This is an edited version of the original post from 4 years ago. Not all the pictures are here but I hope you get the gist of the jacket refashion. Sue
I’ve never been a great one for up-cycling really, I guess as a former sample cutter I always enjoy the challenge of cutting something new out of fresh fabric in an economic or inventive way. I think that’s probably the same reason I’ve never bothered with quilting or patchwork-cutting fabric into small pieces and then reassembling it in a different order-not for me I fear. Mind you, back in the day we were less concerned about ‘reduce reuse recycle’ than we’ve since, thankfully, become.
Anyway, at the beginning of August, Portia Lawrie announced that her Refashioners 2016 competition for this year would be to turn jeans into…something else, anything you like! Last year’s theme was shirts and I saw plenty of imaginative ideas where mens shirts became dresses, skirts, different shirts and the winning entry was trousers!
Anyway, I was pondering vaguely on the theme (almost entirely driven by the amazing prize-package that was on offer, the prospect of fabric/patterns/sewing books is enough to stir me into action) and thinking that I didn’t actually have any old jeans in the house to cut up-my girls wear way too many stretchy skinny jeggings to be useful and Mr Y is a keen believer in wearing things to infinity and beyond!
However, as luck would have it, Mr Y was having a rare ‘turn out’ and what should I find but TWO pairs of almost identical jeans…except they weren’t denim jeans, they were corded drill (looks like corduroy but not fluffy) Would they do? a quick email to Portia who said she thought they would. Excellent-green for go!
The next issue was that they weren’t even blue, they were very similar, very well washed shades of stone/sand/beige…you get the picture? Then I remembered I had a packet of unused Dylon machine dye in indigo-score!
So I set about unpicking the offending trousers…this took rather a long time to be truthful and made a huge mess with all the threads everywhere on the carpet in my workroom, Threadquarters.
I didn’t have a clear idea of what I wanted to make but I knew that the more useable fabric I could harvest the better. Once I’d taken everything apart I had four legs with side seams still intact, two waistbands with pockets attached and two zips removed. I popped the whole lot in the washing machine with the dye and 500grams of salt, you run the hottest cycle and then, when it’s complete, you run the whole cycle again with detergent. This is to remove any excess dye and also wash the machine out too (although the next proper wash I did was a dark one just to be on the safe side) I was pretty pleased with the outcome. The two pairs were by and large virtually the same colour now, interestingly the top stitching on both hadn’t dyed as the thread must have been synthetic, and the zips hadn’t either. That was a pity because I thought I might have been able to use them but they were just different shades of brown now-yuck.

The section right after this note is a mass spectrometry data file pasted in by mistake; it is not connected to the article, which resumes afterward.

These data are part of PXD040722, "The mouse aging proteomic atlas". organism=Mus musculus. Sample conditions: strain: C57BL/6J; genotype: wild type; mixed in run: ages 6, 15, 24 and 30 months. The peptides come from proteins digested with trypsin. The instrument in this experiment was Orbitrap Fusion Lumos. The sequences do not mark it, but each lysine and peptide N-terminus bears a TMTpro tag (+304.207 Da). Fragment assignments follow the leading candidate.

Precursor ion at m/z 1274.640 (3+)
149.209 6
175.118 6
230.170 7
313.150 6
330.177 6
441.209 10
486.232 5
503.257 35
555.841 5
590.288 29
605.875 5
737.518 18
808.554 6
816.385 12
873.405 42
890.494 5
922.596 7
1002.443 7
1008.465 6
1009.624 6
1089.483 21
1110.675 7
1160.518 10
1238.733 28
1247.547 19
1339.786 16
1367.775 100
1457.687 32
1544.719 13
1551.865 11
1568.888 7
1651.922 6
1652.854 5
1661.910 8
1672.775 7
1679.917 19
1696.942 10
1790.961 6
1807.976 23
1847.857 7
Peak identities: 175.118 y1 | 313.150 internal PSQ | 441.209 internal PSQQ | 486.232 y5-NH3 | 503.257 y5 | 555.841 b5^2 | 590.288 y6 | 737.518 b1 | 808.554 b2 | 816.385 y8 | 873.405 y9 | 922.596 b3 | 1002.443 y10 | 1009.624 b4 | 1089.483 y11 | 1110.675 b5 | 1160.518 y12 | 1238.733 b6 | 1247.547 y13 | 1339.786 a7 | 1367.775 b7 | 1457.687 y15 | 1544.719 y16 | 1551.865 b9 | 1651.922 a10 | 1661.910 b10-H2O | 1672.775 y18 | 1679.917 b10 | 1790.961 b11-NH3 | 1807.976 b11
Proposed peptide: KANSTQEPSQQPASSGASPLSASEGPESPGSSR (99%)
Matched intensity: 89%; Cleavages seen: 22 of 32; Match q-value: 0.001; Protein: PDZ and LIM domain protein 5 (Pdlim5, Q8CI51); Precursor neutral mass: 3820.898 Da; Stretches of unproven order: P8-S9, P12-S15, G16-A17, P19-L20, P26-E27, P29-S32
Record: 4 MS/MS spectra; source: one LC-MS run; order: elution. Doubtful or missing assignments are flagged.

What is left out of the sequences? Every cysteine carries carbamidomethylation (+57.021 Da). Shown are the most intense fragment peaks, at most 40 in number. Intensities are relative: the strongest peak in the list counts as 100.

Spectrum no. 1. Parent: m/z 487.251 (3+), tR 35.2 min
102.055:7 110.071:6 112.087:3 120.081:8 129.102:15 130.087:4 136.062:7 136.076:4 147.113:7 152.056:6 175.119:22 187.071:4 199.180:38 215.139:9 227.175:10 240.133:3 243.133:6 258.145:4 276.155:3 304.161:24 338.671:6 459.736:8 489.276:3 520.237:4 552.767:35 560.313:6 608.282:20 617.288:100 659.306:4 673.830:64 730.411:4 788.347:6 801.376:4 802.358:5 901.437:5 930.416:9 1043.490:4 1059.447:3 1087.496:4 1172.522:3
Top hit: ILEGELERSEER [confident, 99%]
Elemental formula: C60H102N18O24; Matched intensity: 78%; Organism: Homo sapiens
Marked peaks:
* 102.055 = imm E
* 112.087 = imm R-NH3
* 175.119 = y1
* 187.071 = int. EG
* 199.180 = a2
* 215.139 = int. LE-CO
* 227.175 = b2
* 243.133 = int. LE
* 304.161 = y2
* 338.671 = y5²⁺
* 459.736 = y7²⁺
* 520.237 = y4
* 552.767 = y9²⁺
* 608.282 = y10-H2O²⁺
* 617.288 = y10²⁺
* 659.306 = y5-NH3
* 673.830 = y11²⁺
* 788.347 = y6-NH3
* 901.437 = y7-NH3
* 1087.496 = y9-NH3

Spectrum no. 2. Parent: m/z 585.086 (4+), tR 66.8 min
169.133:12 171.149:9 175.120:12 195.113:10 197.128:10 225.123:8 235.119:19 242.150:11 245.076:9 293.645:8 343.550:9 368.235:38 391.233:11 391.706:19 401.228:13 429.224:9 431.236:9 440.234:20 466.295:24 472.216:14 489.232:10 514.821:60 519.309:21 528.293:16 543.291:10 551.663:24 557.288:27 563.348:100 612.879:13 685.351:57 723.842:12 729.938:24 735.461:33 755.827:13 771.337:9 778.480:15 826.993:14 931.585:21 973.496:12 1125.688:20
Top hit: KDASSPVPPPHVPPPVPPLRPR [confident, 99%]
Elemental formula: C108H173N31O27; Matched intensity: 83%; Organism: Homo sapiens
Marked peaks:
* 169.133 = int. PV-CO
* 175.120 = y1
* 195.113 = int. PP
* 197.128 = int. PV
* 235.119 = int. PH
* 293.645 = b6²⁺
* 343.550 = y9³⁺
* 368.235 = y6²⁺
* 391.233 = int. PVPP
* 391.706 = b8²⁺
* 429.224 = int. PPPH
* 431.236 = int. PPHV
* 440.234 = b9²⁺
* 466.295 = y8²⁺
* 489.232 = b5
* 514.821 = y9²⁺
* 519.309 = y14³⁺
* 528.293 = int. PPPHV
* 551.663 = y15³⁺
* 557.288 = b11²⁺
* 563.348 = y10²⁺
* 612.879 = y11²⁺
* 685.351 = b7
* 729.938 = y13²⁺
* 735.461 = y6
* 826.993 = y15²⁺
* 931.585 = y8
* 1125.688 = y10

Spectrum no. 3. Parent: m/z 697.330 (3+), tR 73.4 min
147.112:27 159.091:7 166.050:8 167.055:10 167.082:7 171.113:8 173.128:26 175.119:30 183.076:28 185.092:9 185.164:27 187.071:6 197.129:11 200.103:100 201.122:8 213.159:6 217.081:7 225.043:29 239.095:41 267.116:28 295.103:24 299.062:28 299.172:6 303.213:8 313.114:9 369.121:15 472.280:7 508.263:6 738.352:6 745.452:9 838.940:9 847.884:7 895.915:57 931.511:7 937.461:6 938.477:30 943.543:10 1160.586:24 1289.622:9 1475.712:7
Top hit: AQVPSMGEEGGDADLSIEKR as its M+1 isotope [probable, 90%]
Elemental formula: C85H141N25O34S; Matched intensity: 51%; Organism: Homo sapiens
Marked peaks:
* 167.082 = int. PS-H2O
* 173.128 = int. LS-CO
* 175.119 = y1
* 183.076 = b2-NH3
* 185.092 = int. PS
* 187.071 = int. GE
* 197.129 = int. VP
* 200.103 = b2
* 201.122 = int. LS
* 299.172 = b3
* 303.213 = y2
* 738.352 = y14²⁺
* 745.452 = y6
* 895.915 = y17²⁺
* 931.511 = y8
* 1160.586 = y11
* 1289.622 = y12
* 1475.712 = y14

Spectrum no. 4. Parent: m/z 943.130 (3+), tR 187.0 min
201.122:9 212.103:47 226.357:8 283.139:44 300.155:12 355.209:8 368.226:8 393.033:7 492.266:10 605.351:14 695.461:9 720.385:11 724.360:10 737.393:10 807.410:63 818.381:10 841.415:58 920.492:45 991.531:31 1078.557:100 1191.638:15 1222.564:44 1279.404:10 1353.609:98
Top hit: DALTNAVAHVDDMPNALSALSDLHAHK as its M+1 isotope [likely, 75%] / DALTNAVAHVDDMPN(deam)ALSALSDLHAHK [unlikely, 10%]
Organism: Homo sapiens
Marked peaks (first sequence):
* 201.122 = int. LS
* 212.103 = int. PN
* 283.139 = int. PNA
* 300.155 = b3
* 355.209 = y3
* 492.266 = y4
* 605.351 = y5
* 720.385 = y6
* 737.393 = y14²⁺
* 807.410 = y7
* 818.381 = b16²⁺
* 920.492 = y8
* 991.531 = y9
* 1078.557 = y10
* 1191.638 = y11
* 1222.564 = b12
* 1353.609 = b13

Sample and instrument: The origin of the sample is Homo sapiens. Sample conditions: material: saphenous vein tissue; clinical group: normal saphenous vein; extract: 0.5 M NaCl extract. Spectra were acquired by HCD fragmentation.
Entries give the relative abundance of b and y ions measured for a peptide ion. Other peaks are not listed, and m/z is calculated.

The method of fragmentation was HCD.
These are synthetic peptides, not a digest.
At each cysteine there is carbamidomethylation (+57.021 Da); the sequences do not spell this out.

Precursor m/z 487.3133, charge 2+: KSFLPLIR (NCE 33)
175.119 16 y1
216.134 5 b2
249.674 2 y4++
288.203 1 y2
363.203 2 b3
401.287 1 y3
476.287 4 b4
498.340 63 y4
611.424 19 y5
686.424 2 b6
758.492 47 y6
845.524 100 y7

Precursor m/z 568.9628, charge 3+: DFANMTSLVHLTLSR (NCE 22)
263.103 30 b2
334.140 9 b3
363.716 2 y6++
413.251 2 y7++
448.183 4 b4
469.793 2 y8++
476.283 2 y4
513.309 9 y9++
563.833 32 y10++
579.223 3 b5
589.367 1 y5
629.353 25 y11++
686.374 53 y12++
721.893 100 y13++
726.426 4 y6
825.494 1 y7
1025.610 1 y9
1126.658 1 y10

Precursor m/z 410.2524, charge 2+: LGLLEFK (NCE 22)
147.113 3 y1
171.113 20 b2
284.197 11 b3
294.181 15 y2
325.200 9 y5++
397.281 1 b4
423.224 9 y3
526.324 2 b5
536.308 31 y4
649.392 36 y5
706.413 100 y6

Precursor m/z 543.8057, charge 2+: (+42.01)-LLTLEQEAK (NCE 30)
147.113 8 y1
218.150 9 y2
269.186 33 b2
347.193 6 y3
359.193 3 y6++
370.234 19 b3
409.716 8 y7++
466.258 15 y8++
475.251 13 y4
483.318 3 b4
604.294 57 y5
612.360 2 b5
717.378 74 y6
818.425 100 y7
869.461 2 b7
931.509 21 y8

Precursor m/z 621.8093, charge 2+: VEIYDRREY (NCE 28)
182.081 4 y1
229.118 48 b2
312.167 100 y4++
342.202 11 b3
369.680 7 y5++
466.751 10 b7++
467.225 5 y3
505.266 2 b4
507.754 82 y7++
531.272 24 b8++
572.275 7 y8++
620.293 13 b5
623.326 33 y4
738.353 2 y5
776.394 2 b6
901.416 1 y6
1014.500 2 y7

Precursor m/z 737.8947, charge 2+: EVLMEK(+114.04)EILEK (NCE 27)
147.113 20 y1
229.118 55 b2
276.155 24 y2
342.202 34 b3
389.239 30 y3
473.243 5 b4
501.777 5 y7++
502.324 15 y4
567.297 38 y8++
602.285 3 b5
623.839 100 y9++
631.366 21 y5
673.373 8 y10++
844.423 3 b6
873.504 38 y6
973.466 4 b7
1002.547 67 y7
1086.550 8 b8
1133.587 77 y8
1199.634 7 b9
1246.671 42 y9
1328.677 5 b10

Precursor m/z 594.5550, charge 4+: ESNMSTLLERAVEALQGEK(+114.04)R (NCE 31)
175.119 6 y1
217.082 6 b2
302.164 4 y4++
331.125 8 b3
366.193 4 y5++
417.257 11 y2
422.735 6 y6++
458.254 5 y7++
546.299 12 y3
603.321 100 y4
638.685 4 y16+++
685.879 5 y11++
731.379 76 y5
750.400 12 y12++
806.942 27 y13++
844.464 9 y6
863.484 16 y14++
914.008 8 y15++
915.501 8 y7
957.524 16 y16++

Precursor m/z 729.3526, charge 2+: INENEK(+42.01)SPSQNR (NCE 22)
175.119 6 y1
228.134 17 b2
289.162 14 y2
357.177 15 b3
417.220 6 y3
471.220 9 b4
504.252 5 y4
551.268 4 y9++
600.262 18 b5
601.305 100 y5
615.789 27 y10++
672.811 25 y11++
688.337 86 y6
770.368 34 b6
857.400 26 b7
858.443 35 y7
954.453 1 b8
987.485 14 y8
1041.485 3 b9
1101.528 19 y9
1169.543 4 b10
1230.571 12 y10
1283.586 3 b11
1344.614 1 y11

After a lot more thinking, and sketching, I settled on a jacket for myself because I took the view that if I was going to spend such a lot of time on this with not a lot of realistic hope of winning I wanted to at least have something I’m happy to wear!
To work! I had a rummage in my-ahem-extensive collection of patterns to see what I had that might be basis to use. Most jackets I’ve made were years ago so they’re all a bit 80’s tailored but then I came upon a pattern from the 1970’s that my neighbour had given me when she was having a turn out (more recycling?) The jacket in itself wasn’t something I’d wear but I loved the curved bust dart in the front, it was collarless and edge to edge and the back was in two pieces.
All this meant that it could be a go-er. I spent a while fiddling with the pattern pieces and the trouser legs to see what was going to go where. Because I wanted a shorter length jacket that helped, the front would fit on to include the original side seams and the back would go above that with a modification, and the sleeves would come out of the other legs. They were all mostly on grain which pleased me a lot. (When things aren’t cut on the grain or on the bias they can go very wobbly when sewn up)